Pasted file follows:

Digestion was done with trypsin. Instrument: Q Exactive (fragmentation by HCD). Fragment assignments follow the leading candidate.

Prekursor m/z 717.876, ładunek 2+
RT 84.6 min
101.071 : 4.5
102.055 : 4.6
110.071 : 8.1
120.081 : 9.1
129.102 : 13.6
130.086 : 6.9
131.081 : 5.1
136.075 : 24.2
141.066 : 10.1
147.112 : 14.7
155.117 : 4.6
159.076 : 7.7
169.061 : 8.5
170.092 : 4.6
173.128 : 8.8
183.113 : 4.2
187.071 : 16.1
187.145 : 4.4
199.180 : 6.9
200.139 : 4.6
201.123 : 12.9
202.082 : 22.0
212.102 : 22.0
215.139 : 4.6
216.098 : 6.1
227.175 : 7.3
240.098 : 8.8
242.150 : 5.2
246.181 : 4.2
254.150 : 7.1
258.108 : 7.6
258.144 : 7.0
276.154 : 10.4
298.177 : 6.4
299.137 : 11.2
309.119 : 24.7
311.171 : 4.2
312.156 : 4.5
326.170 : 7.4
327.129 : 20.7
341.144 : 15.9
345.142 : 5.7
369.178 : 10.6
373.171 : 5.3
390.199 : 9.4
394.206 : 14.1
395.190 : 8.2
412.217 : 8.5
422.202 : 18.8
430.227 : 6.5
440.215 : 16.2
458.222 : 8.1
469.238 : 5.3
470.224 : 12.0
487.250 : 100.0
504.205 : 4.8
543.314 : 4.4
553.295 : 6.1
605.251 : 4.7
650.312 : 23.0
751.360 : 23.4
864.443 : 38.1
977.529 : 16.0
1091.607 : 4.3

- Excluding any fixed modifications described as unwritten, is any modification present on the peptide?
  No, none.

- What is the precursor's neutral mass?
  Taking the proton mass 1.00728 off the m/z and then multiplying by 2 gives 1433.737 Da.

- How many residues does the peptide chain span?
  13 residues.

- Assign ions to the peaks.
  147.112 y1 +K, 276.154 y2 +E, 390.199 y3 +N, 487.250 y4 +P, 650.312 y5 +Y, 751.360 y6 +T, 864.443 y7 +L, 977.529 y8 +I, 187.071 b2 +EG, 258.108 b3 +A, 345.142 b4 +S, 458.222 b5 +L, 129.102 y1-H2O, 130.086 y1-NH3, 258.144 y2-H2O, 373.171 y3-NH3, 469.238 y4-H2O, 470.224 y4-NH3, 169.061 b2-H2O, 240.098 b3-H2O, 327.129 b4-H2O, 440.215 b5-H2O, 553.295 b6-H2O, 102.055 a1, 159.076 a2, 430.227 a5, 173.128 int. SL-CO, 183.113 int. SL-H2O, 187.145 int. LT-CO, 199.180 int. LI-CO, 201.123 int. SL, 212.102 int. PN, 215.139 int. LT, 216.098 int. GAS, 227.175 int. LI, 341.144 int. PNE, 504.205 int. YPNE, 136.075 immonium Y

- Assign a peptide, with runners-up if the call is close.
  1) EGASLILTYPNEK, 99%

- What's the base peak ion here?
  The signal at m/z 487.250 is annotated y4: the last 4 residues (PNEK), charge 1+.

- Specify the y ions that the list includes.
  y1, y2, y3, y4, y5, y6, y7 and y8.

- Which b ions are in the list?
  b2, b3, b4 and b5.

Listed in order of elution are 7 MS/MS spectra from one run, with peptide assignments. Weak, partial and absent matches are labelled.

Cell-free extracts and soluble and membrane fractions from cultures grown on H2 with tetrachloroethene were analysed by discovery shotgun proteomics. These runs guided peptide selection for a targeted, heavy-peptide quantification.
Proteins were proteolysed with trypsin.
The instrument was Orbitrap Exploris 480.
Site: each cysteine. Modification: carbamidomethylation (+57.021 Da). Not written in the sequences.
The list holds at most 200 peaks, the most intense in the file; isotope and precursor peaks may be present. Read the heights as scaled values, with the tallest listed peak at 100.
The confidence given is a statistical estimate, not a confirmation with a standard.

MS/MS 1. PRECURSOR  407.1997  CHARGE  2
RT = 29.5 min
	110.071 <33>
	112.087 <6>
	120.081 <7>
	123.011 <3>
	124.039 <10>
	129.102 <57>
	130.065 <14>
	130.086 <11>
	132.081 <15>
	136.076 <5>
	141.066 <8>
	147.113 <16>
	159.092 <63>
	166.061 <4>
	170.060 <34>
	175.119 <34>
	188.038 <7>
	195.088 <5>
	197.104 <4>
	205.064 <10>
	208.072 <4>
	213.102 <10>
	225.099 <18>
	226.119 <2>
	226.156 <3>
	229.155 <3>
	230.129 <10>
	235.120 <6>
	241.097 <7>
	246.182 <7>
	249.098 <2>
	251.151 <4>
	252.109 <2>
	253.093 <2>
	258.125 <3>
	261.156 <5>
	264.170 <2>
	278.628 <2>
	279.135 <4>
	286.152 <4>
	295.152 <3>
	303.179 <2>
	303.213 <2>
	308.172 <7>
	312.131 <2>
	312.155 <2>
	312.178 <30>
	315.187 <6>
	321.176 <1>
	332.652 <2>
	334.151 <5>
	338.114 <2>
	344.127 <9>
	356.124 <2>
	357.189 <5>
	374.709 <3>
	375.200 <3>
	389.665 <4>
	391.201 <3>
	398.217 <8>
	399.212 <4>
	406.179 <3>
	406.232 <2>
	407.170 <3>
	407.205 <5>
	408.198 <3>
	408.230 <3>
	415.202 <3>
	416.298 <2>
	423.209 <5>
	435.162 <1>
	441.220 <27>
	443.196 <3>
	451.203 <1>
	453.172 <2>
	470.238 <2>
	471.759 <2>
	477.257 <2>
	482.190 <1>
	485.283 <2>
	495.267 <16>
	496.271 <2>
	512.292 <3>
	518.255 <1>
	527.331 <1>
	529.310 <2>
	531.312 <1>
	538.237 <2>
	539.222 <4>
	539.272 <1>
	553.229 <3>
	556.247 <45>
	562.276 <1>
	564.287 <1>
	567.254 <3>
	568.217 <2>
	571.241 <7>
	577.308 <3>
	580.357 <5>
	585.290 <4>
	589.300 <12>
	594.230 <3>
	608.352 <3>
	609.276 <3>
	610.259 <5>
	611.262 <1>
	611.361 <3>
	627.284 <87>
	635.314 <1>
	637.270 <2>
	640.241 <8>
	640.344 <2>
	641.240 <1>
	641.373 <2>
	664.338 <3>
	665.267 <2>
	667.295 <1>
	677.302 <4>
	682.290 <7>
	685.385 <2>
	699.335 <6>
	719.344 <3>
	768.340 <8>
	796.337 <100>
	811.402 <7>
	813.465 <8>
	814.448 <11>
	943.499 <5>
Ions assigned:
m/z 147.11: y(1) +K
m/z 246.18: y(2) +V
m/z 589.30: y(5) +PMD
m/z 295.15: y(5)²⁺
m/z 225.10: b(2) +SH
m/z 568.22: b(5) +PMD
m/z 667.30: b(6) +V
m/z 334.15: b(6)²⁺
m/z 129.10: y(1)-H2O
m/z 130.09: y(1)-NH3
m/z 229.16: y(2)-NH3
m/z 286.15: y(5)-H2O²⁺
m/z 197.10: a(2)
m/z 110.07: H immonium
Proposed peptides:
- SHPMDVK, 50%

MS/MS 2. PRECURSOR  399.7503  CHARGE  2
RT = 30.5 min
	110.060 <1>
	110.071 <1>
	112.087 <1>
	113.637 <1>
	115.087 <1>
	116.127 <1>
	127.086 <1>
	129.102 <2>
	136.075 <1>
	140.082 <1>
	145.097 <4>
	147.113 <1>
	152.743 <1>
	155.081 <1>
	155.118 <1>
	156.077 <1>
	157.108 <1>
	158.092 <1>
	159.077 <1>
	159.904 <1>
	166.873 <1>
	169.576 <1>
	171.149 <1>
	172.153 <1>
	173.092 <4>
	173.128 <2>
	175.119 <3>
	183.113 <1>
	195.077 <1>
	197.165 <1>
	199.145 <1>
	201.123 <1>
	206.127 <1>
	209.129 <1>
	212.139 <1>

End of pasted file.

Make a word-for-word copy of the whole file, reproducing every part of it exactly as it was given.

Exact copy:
Digestion was done with trypsin. Instrument: Q Exactive (fragmentation by HCD). Fragment assignments follow the leading candidate.

Prekursor m/z 717.876, ładunek 2+
RT 84.6 min
101.071 : 4.5
102.055 : 4.6
110.071 : 8.1
120.081 : 9.1
129.102 : 13.6
130.086 : 6.9
131.081 : 5.1
136.075 : 24.2
141.066 : 10.1
147.112 : 14.7
155.117 : 4.6
159.076 : 7.7
169.061 : 8.5
170.092 : 4.6
173.128 : 8.8
183.113 : 4.2
187.071 : 16.1
187.145 : 4.4
199.180 : 6.9
200.139 : 4.6
201.123 : 12.9
202.082 : 22.0
212.102 : 22.0
215.139 : 4.6
216.098 : 6.1
227.175 : 7.3
240.098 : 8.8
242.150 : 5.2
246.181 : 4.2
254.150 : 7.1
258.108 : 7.6
258.144 : 7.0
276.154 : 10.4
298.177 : 6.4
299.137 : 11.2
309.119 : 24.7
311.171 : 4.2
312.156 : 4.5
326.170 : 7.4
327.129 : 20.7
341.144 : 15.9
345.142 : 5.7
369.178 : 10.6
373.171 : 5.3
390.199 : 9.4
394.206 : 14.1
395.190 : 8.2
412.217 : 8.5
422.202 : 18.8
430.227 : 6.5
440.215 : 16.2
458.222 : 8.1
469.238 : 5.3
470.224 : 12.0
487.250 : 100.0
504.205 : 4.8
543.314 : 4.4
553.295 : 6.1
605.251 : 4.7
650.312 : 23.0
751.360 : 23.4
864.443 : 38.1
977.529 : 16.0
1091.607 : 4.3

- Excluding any fixed modifications described as unwritten, is any modification present on the peptide?
  No, none.

- What is the precursor's neutral mass?
  Taking the proton mass 1.00728 off the m/z and then multiplying by 2 gives 1433.737 Da.

- How many residues does the peptide chain span?
  13 residues.

- Assign ions to the peaks.
  147.112 y1 +K, 276.154 y2 +E, 390.199 y3 +N, 487.250 y4 +P, 650.312 y5 +Y, 751.360 y6 +T, 864.443 y7 +L, 977.529 y8 +I, 187.071 b2 +EG, 258.108 b3 +A, 345.142 b4 +S, 458.222 b5 +L, 129.102 y1-H2O, 130.086 y1-NH3, 258.144 y2-H2O, 373.171 y3-NH3, 469.238 y4-H2O, 470.224 y4-NH3, 169.061 b2-H2O, 240.098 b3-H2O, 327.129 b4-H2O, 440.215 b5-H2O, 553.295 b6-H2O, 102.055 a1, 159.076 a2, 430.227 a5, 173.128 int. SL-CO, 183.113 int. SL-H2O, 187.145 int. LT-CO, 199.180 int. LI-CO, 201.123 int. SL, 212.102 int. PN, 215.139 int. LT, 216.098 int. GAS, 227.175 int. LI, 341.144 int. PNE, 504.205 int. YPNE, 136.075 immonium Y

- Assign a peptide, with runners-up if the call is close.
  1) EGASLILTYPNEK, 99%

- What's the base peak ion here?
  The signal at m/z 487.250 is annotated y4: the last 4 residues (PNEK), charge 1+.

- Specify the y ions that the list includes.
  y1, y2, y3, y4, y5, y6, y7 and y8.

- Which b ions are in the list?
  b2, b3, b4 and b5.

Listed in order of elution are 7 MS/MS spectra from one run, with peptide assignments. Weak, partial and absent matches are labelled.

Cell-free extracts and soluble and membrane fractions from cultures grown on H2 with tetrachloroethene were analysed by discovery shotgun proteomics. These runs guided peptide selection for a targeted, heavy-peptide quantification.
Proteins were proteolysed with trypsin.
The instrument was Orbitrap Exploris 480.
Site: each cysteine. Modification: carbamidomethylation (+57.021 Da). Not written in the sequences.
The list holds at most 200 peaks, the most intense in the file; isotope and precursor peaks may be present. Read the heights as scaled values, with the tallest listed peak at 100.
The confidence given is a statistical estimate, not a confirmation with a standard.

MS/MS 1. PRECURSOR  407.1997  CHARGE  2
RT = 29.5 min
	110.071 <33>
	112.087 <6>
	120.081 <7>
	123.011 <3>
	124.039 <10>
	129.102 <57>
	130.065 <14>
	130.086 <11>
	132.081 <15>
	136.076 <5>
	141.066 <8>
	147.113 <16>
	159.092 <63>
	166.061 <4>
	170.060 <34>
	175.119 <34>
	188.038 <7>
	195.088 <5>
	197.104 <4>
	205.064 <10>
	208.072 <4>
	213.102 <10>
	225.099 <18>
	226.119 <2>
	226.156 <3>
	229.155 <3>
	230.129 <10>
	235.120 <6>
	241.097 <7>
	246.182 <7>
	249.098 <2>
	251.151 <4>
	252.109 <2>
	253.093 <2>
	258.125 <3>
	261.156 <5>
	264.170 <2>
	278.628 <2>
	279.135 <4>
	286.152 <4>
	295.152 <3>
	303.179 <2>
	303.213 <2>
	308.172 <7>
	312.131 <2>
	312.155 <2>
	312.178 <30>
	315.187 <6>
	321.176 <1>
	332.652 <2>
	334.151 <5>
	338.114 <2>
	344.127 <9>
	356.124 <2>
	357.189 <5>
	374.709 <3>
	375.200 <3>
	389.665 <4>
	391.201 <3>
	398.217 <8>
	399.212 <4>
	406.179 <3>
	406.232 <2>
	407.170 <3>
	407.205 <5>
	408.198 <3>
	408.230 <3>
	415.202 <3>
	416.298 <2>
	423.209 <5>
	435.162 <1>
	441.220 <27>
	443.196 <3>
	451.203 <1>
	453.172 <2>
	470.238 <2>
	471.759 <2>
	477.257 <2>
	482.190 <1>
	485.283 <2>
	495.267 <16>
	496.271 <2>
	512.292 <3>
	518.255 <1>
	527.331 <1>
	529.310 <2>
	531.312 <1>
	538.237 <2>
	539.222 <4>
	539.272 <1>
	553.229 <3>
	556.247 <45>
	562.276 <1>
	564.287 <1>
	567.254 <3>
	568.217 <2>
	571.241 <7>
	577.308 <3>
	580.357 <5>
	585.290 <4>
	589.300 <12>
	594.230 <3>
	608.352 <3>
	609.276 <3>
	610.259 <5>
	611.262 <1>
	611.361 <3>
	627.284 <87>
	635.314 <1>
	637.270 <2>
	640.241 <8>
	640.344 <2>
	641.240 <1>
	641.373 <2>
	664.338 <3>
	665.267 <2>
	667.295 <1>
	677.302 <4>
	682.290 <7>
	685.385 <2>
	699.335 <6>
	719.344 <3>
	768.340 <8>
	796.337 <100>
	811.402 <7>
	813.465 <8>
	814.448 <11>
	943.499 <5>
Ions assigned:
m/z 147.11: y(1) +K
m/z 246.18: y(2) +V
m/z 589.30: y(5) +PMD
m/z 295.15: y(5)²⁺
m/z 225.10: b(2) +SH
m/z 568.22: b(5) +PMD
m/z 667.30: b(6) +V
m/z 334.15: b(6)²⁺
m/z 129.10: y(1)-H2O
m/z 130.09: y(1)-NH3
m/z 229.16: y(2)-NH3
m/z 286.15: y(5)-H2O²⁺
m/z 197.10: a(2)
m/z 110.07: H immonium
Proposed peptides:
- SHPMDVK, 50%

MS/MS 2. PRECURSOR  399.7503  CHARGE  2
RT = 30.5 min
	110.060 <1>
	110.071 <1>
	112.087 <1>
	113.637 <1>
	115.087 <1>
	116.127 <1>
	127.086 <1>
	129.102 <2>
	136.075 <1>
	140.082 <1>
	145.097 <4>
	147.113 <1>
	152.743 <1>
	155.081 <1>
	155.118 <1>
	156.077 <1>
	157.108 <1>
	158.092 <1>
	159.077 <1>
	159.904 <1>
	166.873 <1>
	169.576 <1>
	171.149 <1>
	172.153 <1>
	173.092 <4>
	173.128 <2>
	175.119 <3>
	183.113 <1>
	195.077 <1>
	197.165 <1>
	199.145 <1>
	201.123 <1>
	206.127 <1>
	209.129 <1>
	212.139 <1>